Why indexing small-growth stocks hasn't worked
Bad luck is only half the reason
It’s an axiom of index investing that the practice uniformly succeeds, if given enough time. The belief is sound. For example, although emerging markets are commonly thought to be relatively inefficient, and thus fertile ground for active management, the MSCI Emerging Markets Index has outgained the average diversified emerging-markets stock fund over the past 15 years.
However, that claim has not held for US small-growth stocks—at least not since Jimmy Carter’s presidency. For the 42 years from January 1980 through December 2021, the two small-growth indexes (from Russell and Wilshire) that have sufficiently long histories have trailed the average actively run small-growth fund.
This result is not affected by survivorship bias. Frequently, fund averages are overstated because they include only the funds that operated throughout the period, overlooking the deadbeats that perished along the way. This column’s calculation avoids that problem, as it uses monthly figures, which contain every small-growth fund that existed during those months. Thus, the chart accurately reflects shareholders’ experiences.
Small-growth indexes have disappointed because small-growth companies have disappointed. This statement initially seems senseless. When discussing the relative performance of small-growth stocks, why bring up the rest of the stock market? However, in this instance, relative outcomes very much matter, because they highlight a key difference between indexes and active mutual funds: single-mindedness of purpose.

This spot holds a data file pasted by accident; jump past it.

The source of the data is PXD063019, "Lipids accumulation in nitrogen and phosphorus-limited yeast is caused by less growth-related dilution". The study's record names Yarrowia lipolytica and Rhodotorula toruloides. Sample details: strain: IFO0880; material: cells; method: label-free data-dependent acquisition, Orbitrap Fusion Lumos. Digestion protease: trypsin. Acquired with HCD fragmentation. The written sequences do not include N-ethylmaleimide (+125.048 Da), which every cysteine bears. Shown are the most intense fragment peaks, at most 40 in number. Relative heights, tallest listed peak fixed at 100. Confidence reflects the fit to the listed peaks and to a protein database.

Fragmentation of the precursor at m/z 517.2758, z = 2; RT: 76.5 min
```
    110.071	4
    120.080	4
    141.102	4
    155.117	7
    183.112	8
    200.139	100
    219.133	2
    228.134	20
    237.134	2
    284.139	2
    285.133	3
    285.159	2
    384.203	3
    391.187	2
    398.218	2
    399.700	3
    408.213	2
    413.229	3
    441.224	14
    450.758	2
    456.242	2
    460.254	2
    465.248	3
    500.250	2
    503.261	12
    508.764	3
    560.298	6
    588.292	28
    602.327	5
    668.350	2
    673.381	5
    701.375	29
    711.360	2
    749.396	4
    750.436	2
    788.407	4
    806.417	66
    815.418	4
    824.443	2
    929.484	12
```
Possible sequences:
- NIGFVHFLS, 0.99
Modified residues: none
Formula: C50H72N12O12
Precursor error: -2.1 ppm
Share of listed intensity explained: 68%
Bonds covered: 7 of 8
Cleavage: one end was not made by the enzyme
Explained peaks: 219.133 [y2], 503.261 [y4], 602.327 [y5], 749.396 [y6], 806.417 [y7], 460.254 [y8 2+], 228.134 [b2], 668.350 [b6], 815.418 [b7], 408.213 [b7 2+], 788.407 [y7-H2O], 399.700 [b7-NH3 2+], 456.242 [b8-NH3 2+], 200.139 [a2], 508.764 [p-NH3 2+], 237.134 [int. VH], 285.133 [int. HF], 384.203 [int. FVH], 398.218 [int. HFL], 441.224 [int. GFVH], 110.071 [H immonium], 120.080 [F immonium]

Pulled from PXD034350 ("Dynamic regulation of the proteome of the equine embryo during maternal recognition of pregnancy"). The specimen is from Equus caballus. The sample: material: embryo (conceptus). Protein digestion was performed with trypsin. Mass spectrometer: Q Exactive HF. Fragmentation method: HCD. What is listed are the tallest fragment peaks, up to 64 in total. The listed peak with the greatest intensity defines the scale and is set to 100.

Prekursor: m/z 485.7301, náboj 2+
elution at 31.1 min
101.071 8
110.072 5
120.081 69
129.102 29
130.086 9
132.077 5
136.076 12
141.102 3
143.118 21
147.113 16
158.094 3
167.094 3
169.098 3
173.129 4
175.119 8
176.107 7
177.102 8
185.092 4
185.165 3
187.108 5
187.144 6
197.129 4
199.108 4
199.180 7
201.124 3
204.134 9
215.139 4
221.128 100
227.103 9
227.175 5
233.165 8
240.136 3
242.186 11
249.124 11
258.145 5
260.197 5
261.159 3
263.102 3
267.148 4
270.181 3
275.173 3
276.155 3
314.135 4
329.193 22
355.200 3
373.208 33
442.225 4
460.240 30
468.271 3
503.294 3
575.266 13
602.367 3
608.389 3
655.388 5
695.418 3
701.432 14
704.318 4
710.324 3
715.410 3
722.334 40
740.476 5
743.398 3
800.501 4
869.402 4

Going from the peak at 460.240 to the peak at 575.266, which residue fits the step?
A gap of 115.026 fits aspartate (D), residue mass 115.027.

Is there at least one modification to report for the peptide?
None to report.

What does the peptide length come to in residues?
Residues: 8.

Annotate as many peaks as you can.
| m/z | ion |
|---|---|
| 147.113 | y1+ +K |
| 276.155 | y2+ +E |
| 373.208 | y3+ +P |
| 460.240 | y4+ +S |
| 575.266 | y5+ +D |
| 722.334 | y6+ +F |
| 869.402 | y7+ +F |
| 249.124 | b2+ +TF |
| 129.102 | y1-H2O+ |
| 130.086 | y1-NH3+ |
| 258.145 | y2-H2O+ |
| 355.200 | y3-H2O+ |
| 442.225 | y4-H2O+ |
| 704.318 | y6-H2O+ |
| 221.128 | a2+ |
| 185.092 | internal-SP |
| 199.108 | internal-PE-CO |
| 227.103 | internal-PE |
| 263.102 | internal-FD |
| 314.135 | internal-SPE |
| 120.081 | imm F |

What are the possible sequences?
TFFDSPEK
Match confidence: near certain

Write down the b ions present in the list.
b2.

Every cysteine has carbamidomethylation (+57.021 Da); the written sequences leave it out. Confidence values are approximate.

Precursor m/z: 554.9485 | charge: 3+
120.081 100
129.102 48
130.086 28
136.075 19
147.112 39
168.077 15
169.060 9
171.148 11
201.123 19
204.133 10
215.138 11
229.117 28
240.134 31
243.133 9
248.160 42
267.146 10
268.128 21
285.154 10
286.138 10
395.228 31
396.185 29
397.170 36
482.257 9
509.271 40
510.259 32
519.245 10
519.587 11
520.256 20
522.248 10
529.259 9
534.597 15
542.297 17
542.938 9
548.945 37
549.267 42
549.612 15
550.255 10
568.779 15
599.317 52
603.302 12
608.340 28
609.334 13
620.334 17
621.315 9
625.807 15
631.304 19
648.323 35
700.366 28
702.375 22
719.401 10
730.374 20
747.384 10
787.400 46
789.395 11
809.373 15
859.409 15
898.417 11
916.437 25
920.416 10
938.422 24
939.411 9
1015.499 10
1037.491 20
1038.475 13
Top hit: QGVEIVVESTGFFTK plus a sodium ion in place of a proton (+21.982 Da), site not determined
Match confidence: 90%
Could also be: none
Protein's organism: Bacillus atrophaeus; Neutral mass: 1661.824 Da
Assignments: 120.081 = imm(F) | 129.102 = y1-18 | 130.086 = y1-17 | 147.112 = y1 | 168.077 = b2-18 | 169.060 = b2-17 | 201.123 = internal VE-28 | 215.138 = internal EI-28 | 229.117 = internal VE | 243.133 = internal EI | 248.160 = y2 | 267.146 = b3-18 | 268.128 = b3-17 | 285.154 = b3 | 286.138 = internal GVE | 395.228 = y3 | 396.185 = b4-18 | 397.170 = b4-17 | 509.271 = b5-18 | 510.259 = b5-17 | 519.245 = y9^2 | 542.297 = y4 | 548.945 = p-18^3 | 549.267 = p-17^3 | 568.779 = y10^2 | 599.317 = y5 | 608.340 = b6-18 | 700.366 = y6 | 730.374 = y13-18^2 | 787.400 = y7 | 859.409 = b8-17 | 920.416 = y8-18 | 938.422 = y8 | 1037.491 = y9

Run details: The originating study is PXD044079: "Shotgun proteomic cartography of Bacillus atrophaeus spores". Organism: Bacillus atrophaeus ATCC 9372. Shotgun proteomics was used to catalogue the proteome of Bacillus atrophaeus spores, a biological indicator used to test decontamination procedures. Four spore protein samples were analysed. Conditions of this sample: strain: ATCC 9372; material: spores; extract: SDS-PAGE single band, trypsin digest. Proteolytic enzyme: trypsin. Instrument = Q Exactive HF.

An index consists solely of securities that match its label. Every holding within the Wilshire US Small Growth Total Market Index is a small-growth stock, as the company defines the term. If it were not, Wilshire would move it elsewhere. The same applies to other index providers. Their businesses depend upon delivering exactly what they declare. Should they stray from that promise, their customers will go elsewhere.
Mutual funds invest otherwise. Funds that are called “small growth” routinely invest in other styles, either because their managers fancy stocks that lie outside their funds’ putative boundaries, or because they retain positions that once fit the small-growth description but no longer qualify. Either way, actively run small-growth funds are less style-pure than their indexed competitors.
That impurity has helped active funds, as small-growth stocks were the lowest-returning sector of the US stock market from 1980 through 2021. (Their risk-adjusted performance was even worse, as they also were the most volatile.) By diversifying outside their theoretical boundaries, small-growth fund managers were able to beat their benchmarks, even though their funds tended to be costly.
Considering the reverse
If small-growth stocks were to thrive, rather than flail, this condition would reverse. The next chart illustrates the point. It compares the average return of the two previously mentioned indexes (the Russell 2000 Growth and Wilshire US Small-Cap Growth Total Market indexes) against that of active small-growth funds, during the three most recent years when small-growth was the top-performing corner of the Morningstar Style Box. A positive figure indicates that indexes bested the funds.